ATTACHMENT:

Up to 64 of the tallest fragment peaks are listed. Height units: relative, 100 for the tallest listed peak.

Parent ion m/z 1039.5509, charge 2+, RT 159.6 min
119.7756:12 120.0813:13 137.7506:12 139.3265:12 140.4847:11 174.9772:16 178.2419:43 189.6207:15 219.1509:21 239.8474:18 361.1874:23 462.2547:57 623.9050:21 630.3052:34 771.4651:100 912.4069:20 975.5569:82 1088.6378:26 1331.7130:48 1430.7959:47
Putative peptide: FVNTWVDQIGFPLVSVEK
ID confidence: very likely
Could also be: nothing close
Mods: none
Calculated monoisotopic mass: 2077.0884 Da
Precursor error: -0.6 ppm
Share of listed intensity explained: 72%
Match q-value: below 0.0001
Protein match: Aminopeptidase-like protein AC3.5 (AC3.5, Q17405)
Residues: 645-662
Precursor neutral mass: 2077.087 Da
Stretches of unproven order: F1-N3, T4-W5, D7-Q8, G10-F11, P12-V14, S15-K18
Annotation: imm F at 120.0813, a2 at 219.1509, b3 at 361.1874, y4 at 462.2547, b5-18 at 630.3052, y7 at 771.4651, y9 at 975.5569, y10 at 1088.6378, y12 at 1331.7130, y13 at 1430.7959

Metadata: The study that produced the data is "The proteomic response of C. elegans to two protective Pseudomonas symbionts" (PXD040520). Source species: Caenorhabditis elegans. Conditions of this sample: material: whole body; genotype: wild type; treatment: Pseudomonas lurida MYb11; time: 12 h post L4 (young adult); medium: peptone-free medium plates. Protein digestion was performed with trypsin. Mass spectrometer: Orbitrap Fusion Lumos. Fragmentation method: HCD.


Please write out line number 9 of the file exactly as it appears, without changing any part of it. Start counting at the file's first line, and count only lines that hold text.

Precursor error: -0.6 ppm